This article will be divided into three parts:

1. Configuring CHAP in ESXi

2. Configuring CHAP in Hyper-V

3. How to configure CHAP in StarWind VSAN

So, let’s start!

Configuring CHAP in ESXi

Working with the ESXi environment and configuring CHAPs, you need to have configured servers that were added to the cluster and already configured iSCSI storage for creating the connection.

Take the following steps on ESXi servers for configuring CHAPs:

1. Launch vSphere Client and select the needed ESXi server.

2. Switch to the Configuration tab and select Storage Adapters in the Storage pane.

3. Select a storage adapter from the iSCSI Software Adapter list, go to the Properties section and choose the Edit Authentication pane.

Properties section and choose the Edit Authentication pane

4. Select Unidirectional CHAP.

Unidirectional CHAP

5. Specify the CHAP Name and Secret.

NOTE: If the mutual CHAP was specified earlier, a bidirectional CHAP Name and Secret need to be specified as well.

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Click OK.

We looked at the configuration steps, and you can see that they are straightforward and easy to take. Now we can proceed to the second part of the article.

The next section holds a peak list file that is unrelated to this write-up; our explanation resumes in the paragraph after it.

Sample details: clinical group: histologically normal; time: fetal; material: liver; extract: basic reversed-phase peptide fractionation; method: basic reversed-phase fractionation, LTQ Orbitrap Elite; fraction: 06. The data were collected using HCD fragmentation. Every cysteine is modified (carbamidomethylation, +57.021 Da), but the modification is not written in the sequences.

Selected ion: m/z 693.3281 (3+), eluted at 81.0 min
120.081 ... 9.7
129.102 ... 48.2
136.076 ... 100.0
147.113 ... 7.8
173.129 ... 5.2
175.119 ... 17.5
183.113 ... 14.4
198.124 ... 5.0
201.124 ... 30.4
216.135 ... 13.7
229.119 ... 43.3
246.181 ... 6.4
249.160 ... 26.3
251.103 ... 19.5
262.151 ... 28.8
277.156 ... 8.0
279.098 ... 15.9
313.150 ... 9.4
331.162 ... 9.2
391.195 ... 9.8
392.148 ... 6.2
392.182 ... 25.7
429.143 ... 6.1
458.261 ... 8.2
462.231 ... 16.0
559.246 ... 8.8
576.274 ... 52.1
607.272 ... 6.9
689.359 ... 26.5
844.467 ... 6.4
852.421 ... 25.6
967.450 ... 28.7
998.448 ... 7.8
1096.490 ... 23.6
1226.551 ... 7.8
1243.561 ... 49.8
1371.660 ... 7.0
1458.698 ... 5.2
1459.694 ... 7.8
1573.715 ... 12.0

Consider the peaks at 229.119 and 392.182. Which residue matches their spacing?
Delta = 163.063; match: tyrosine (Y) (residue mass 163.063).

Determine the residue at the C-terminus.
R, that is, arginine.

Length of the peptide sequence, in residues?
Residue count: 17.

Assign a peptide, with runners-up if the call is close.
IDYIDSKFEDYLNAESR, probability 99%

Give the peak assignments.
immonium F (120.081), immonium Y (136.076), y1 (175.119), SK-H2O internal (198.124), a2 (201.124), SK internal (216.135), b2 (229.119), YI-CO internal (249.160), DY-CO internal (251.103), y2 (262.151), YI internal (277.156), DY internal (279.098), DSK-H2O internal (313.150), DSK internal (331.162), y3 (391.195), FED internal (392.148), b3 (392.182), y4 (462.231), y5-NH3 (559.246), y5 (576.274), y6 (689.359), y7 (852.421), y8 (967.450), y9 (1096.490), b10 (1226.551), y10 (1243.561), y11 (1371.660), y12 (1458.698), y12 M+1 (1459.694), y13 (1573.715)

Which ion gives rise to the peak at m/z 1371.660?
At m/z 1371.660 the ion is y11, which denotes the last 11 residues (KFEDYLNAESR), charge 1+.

Configuring CHAP in Hyper-V

As the Hyper-V environment preparations are pretty like ESXi, you need to configure your servers (hypervisor, network stuff, etc.) and the iSCSI storage.

For configuring CHAPs follow the steps below:

1. Launch iSCSI Initiator: Start->Administrative Tools->iSCSI Initiator.

2. Select the required Target and click Connect.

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3. Enable Multi-path and click Advanced.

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4. Select the Enable CHAP log on checkbox and specify Name and Target secret.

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Click OK.

As you can see, there is nothing complicated with the configuration of CHAPs in Hyper-V, and now we can go to the last part of the article and look on the configuration of CHAPs in StarWind VSAN.

Configuring CHAP for an НA Device in StarWind VSAN

Before you start configuring CHAPs for HA Devices in StarWind, you need to prepare the physical storage that will be used for storing StarWind devices, install StarWind VSAN, configure HA Devices and then follow the steps below: